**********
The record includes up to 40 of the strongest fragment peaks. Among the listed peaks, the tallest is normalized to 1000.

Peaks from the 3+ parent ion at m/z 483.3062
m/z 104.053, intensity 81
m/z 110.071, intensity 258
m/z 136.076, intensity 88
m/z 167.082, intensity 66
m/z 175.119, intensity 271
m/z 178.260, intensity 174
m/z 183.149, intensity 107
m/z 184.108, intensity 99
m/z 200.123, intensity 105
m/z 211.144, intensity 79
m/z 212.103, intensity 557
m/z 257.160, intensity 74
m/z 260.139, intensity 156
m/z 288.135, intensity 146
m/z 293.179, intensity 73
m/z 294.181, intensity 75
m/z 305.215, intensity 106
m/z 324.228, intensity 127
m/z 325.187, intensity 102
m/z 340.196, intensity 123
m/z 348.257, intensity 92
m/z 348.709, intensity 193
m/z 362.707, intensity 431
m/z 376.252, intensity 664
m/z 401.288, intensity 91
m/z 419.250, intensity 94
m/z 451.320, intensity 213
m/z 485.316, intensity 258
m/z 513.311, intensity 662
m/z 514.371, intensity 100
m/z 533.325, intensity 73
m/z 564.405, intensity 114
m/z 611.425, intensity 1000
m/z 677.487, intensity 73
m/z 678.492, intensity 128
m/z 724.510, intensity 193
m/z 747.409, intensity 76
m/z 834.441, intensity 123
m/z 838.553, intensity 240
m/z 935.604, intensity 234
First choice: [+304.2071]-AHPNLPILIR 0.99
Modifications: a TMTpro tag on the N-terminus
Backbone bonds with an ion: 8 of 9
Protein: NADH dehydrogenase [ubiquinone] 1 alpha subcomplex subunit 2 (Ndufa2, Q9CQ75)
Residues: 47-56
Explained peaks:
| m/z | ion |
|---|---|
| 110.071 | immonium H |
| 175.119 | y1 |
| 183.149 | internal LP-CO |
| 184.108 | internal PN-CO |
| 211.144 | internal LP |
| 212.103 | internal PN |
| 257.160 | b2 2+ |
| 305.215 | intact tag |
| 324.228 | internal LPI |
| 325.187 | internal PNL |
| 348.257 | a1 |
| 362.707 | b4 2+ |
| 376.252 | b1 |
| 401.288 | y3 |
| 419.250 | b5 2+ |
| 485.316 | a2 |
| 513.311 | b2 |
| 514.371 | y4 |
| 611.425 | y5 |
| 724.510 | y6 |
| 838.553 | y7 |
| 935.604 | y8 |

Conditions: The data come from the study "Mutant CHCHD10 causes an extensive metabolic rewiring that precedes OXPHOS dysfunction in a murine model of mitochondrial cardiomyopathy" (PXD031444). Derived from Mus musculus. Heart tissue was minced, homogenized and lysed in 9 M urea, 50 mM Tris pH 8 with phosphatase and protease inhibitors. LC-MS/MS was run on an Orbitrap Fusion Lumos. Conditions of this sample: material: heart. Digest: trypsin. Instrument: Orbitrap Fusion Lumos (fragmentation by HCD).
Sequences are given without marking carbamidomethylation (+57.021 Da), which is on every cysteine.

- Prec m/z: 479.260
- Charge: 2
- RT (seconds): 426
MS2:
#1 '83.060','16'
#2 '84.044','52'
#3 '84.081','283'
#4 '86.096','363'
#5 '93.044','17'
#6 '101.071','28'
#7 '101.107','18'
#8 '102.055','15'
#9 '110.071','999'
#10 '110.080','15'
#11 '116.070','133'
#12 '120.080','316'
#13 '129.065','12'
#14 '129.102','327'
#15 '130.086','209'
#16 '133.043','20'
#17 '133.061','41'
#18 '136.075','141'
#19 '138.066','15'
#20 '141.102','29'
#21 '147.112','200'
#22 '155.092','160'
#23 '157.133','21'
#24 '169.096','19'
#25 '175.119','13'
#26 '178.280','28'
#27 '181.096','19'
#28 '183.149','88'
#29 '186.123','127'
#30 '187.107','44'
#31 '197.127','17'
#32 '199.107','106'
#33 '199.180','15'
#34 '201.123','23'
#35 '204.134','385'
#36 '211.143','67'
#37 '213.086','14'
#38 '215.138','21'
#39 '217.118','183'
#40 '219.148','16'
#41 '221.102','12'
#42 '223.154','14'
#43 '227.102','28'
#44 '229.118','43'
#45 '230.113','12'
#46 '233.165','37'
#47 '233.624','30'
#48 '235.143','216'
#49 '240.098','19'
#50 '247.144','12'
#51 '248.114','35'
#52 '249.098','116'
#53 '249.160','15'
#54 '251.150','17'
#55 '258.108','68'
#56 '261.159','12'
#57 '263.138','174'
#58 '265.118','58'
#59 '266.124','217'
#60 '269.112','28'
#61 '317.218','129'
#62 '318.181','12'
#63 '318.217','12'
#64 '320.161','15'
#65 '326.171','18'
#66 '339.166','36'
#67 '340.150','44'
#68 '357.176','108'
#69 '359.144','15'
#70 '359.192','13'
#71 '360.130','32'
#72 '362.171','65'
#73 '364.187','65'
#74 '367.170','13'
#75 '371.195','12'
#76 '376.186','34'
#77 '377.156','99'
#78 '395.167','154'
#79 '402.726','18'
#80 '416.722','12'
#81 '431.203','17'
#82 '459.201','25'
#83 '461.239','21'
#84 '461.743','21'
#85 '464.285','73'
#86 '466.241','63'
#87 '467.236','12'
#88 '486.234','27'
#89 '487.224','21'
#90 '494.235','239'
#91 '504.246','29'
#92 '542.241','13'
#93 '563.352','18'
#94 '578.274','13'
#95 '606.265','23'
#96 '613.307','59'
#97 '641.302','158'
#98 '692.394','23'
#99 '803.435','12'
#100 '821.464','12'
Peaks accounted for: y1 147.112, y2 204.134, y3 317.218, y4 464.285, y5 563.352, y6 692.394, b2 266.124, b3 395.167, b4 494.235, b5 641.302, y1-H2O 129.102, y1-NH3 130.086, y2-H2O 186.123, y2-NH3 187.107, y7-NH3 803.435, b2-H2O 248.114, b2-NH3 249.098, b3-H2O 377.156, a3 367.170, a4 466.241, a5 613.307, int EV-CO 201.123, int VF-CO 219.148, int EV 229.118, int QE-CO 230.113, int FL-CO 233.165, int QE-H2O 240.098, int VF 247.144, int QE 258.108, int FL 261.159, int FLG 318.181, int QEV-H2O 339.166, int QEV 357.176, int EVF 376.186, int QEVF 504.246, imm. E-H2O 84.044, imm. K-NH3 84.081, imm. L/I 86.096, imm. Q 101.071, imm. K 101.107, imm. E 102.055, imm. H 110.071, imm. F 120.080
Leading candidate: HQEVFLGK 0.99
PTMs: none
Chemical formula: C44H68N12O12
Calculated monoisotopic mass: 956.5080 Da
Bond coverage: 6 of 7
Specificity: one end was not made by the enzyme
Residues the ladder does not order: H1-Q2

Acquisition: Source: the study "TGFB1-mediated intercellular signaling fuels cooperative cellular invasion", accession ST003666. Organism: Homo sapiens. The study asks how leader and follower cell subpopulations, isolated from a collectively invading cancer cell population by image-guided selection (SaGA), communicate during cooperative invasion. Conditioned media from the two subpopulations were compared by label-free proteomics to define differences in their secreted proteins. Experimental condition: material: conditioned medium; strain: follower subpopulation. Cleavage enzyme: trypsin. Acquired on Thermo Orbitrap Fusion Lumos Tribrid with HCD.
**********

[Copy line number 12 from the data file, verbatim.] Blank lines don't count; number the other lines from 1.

m/z 211.144, intensity 79